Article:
New book in Dutch

Eet vet word slank

Eet vet word slank gepubliceerd januari 2013

In dit boek lees je o.a.: * heel veel informatie ter bevordering van je gezondheid; * hoe je door de juiste vetten te eten en te drinken kan afvallen; * hoe de overheid en de voedingsindustrie ons, uit financieel belang, verkeerd voorlichten; * dat je van bewerkte vetten ziek kan worden.

Trick and Treat:
How 'healthy eating' is making us ill
Trick and Treat cover

"A great book that shatters so many of the nutritional fantasies and fads of the last twenty years. Read it and prolong your life."
Clarissa Dickson Wright

Natural Health & Weight Loss cover

"NH&WL may be the best non-technical book on diet ever written"
Joel Kauffman, PhD, Professor Emeritus, University of the Sciences, Philadelphia, PA

Soy Online Service

NZ doctors join calls for caution on soy milk

Wellington, NZPA. – New Zealand general practitioners have joined non-profit groups overseas in cautioning against the use of the soy milk as an infant fee "other than in very exceptional circumstances".

It would be "crazy" for mothers to be encouraged to use soy instead of breast-feeding or cow’s milk, except in exceptional circumstances, they said.

American nutrition lobby The Weston A Price Foundation has joined the British Food Commission in calling for soy-based infant formulas to be withdrawn from general sale to the public, and to carry a warning label.

The said researchers in New Zealand, the United States and the United Kingdom were concerned high levels of phytooestrogens – plant hormones also known as isoflavones contained in soy formulas could affect hormone development of children.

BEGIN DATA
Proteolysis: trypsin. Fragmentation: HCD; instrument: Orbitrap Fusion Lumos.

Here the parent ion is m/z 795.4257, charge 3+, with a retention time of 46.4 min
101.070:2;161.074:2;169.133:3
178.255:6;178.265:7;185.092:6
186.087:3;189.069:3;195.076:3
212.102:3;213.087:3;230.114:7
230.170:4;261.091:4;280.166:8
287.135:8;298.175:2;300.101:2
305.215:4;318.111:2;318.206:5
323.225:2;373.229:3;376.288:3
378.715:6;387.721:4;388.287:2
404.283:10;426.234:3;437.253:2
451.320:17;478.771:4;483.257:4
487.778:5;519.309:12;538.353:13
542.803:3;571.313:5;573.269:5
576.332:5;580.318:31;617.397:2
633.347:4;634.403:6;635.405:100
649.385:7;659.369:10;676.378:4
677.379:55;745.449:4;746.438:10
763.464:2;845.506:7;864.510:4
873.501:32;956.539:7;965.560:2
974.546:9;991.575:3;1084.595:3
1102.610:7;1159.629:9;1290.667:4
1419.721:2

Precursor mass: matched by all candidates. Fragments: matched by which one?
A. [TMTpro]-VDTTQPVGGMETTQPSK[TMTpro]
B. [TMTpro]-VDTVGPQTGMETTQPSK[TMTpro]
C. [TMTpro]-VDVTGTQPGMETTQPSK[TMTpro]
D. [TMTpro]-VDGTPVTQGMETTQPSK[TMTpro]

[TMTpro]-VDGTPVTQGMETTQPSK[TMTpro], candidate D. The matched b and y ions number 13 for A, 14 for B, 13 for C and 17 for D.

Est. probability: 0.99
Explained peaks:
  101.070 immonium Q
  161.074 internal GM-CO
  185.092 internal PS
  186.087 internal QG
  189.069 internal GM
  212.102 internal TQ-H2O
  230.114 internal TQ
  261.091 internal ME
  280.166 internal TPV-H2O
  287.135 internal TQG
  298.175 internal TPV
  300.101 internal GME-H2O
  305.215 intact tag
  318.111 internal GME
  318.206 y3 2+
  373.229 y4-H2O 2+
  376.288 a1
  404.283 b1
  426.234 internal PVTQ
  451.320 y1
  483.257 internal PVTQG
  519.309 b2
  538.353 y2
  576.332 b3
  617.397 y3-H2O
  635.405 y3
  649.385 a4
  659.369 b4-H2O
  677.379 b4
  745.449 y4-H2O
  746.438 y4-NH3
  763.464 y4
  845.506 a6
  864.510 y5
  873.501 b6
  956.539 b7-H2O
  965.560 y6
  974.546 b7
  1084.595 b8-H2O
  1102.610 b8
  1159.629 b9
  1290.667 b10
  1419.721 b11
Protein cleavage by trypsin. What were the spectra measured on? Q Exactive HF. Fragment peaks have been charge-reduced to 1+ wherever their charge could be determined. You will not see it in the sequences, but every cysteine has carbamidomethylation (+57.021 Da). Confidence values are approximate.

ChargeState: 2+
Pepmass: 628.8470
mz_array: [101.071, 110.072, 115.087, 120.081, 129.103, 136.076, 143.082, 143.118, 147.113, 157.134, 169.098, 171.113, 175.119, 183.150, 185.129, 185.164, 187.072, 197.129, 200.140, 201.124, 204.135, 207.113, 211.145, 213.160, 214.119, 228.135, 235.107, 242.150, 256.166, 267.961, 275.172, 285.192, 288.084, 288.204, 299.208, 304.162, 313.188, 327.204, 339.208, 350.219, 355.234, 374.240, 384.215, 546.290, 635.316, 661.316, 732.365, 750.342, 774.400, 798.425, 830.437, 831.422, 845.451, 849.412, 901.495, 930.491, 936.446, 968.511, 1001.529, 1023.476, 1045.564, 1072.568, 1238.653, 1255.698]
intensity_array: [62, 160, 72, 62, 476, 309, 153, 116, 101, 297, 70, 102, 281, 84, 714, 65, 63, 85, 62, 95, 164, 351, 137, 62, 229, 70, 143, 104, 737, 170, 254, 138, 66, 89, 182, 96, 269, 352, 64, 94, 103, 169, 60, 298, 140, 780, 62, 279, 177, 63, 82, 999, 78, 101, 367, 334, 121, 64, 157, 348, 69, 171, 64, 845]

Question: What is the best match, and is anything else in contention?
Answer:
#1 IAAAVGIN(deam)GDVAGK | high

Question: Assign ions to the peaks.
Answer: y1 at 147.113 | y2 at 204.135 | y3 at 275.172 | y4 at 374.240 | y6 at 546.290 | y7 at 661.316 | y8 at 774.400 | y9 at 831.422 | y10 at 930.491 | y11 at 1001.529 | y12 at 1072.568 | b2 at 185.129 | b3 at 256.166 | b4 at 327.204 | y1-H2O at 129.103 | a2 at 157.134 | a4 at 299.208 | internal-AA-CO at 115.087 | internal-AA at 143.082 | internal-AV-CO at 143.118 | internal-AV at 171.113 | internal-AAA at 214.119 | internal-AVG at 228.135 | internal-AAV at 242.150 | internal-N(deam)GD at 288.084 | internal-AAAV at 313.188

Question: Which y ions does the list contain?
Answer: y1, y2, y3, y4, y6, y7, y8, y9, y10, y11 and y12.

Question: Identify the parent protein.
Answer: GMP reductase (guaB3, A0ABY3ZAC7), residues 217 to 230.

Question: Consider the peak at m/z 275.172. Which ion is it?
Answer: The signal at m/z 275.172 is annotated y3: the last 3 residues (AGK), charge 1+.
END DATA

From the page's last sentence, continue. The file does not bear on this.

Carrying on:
The isoflavones contained in the formulas mimic a weak form of the female sex hormone oestrogen. In extreme cases, they could lead to premature sexual development in boys and infertility in both sexes.

Royal NZ College of General Practitioners chairman Ralph Wiles said the Health Ministry was correct in saying soy milk provided a useful alternative for babies who could not tolerate dairy-based infant formulas.

But Dr Wiles said the ministry had not emphasised that this represented a very small number of infants.

"The debate on dairy milk formula versus soy milk also risks drawing attention from the best sustenance of all – breast milk," he said.

"If breast feeing isn’t possible, then formula derived from dairy products offer an inferior alternative, but still one that is preferable to soy milk given that dairy based infant formulas have been manipulated by the manufacturers to make them somewhat better, nutritionally, than raw cow’s milk," Dr Wiles said.

Only if those first two options had been tried, or at least properly considered with advice and support from a health professional, should soy milk be considered for infants who were definitely intolerant of dairy-based formulas.

"Until the viability of soy products have been more thoroughly and independently researched, it is crazy to encourage their use in opposition to dairy-based formulas, or worse still, breast milk," he said.

Reliable information on the issue was not yet available, although Asian countries relied heavily on soy based products of all kinds.

"That would presumably be a good place to start research," said Dr Wiles. "How much soy is in an Asian infant’s diet and what is the long term comparative health effect?"

Until those sort of finding were available, it was right to counsel extreme caution.

"And the Health Ministry, while technically right in what it says, should perhaps be exploring the idea of a major publicity campaign to encourage breast feeding by new mothers, and the acceptance of breast feeding in public by wider society."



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